Tips For Bottling Homebrew Beer

Homebrew Beer In Beer BottlesBottling homebrew beer isn’t always an easy process. If you’ve already bottled a few batches, then you already know what I’m talking about. Filling some 50 bottles of beer can be time-consuming and frustrating for the average homebrewer. But it doesn’t have to be!
One of the great things about homebrewing is that it is a totally modifiable hobby. There’s no single “right” way to do it. All it takes is a little creativity to make things work for you.
Here’s some tips for bottling homebrew beer that will save time and effort on bottling day:

Challenge #1: Cleaning & Sanitizing
No one enjoys scrubbing 50 beer bottles by hand. Luckily, this is a part of the bottling process that can be largely automated.
Advice for cleaning and sanitizing beer bottles:

  • Rinse first. After drinking a beer, rinse out the bottle with a few quick bursts from the kitchen faucet. This will make sure there isn’t any nasty gunk inside the bottle that has to be scrubbed out on beer bottling day. Stubborn deposits inside the bottle? The Bottle and Carboy Washer will blast them away. Consider draining your beer bottles on a Bottle Tree so you don’t have to worry about standing water inside the bottle.
  • Sanitize in dishwasher. This is one of the beer bottling tips that will save you a lot of time. It isn’t a good way to clean beer bottles, but if you’ve already rinsed them, it makes sanitizing pretty easy. The dishwasher jets won’t likely reach into the bottom of every bottle, but the steam and the heat will kill most of the wild yeast and bacteria that may be lurking inside the bottles. Just plan ahead and place your clean bottles in the dishwasher and get the sanitizing cycle going an hour or so ahead of bottling time.

Challenge #2: Removing LabelsShop Bottle Cappers
Probably the most annoying part of bottling homebrew beer is removing the labels, so much so that some homebrewers don’t even bother. But if you submit your beer bottles for competition or want to make sure you don’t look like a total amateur, the labels gotta go.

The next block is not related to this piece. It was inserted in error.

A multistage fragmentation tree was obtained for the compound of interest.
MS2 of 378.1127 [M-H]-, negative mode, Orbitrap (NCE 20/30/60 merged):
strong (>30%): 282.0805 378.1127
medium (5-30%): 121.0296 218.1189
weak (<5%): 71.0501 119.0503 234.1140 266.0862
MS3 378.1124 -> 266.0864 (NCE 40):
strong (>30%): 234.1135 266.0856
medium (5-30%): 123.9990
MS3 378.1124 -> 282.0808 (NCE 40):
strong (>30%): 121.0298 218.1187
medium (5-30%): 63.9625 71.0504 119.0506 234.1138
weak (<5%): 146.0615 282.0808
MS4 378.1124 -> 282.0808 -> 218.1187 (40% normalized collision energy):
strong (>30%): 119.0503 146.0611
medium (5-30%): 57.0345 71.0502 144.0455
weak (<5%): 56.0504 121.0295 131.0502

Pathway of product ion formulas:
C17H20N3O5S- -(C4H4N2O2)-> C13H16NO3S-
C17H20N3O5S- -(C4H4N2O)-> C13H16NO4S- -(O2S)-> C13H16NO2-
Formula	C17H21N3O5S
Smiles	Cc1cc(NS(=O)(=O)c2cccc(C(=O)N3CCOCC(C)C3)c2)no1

Tips for removing beer bottle labels:

  • Buy some plain bottles. If you’re willing to spend the money, just get a case of beer bottles from your homebrew shop. For some, the time savings will be worth the expense.
  • Choose your bottles wisely. If you’ve removing labels before, you may have noticed that certain breweries’ labels come off more easily than others. I’ve found that it’s usually the larger craft breweries whose labels come off the easiest. If you need to stock up on bottles for homebrewing, get a case from New Belgium or Sam Adams. Once you’ve made your way through the case (remember to rinse!), just soak the bottles in a solution of Basic A No-Rinse Cleanser and warm water – the labels will come right off.

Challenge #3: Tilting the Bottling Bucket
This is a beer bottling tips that will save you a couple of bottles every batch when bottling your homebrew beer. A lot of bottling buckets have the spout a full inch or so above the bottom of the bucket. This helps leave behind sediment that may be in the bucket, but there’s at least a few bottles worth of beer below the spout. This leaves us having to tilt the bucket to get the last several pints. An extra set of hands will make this easier, but it seems to me like an unnecessary waste of energy.Shop Basic A

  • Build your own dip tube. I found this tip on Homebrew Talk. Take a rubber stopper that fits into the inside of your bottling spigot and construct a dip tube from a short piece of plastic, stainless steel, or copper. For my setup, a Drilled #2 Rubber Stopper did the trick, and now I don’t have to tip the bucket!

Do you have any tips for bottling homebrew beer you’d like to share? I’m sure that others would love to hear them. Comment below and let us know!
David Ackley is a beer writer, brewer, and self-described “craft beer crusader.” He holds a General Certificate in Brewing from the Institute of Brewing and Distilling and is founder of the Local Beer Blog.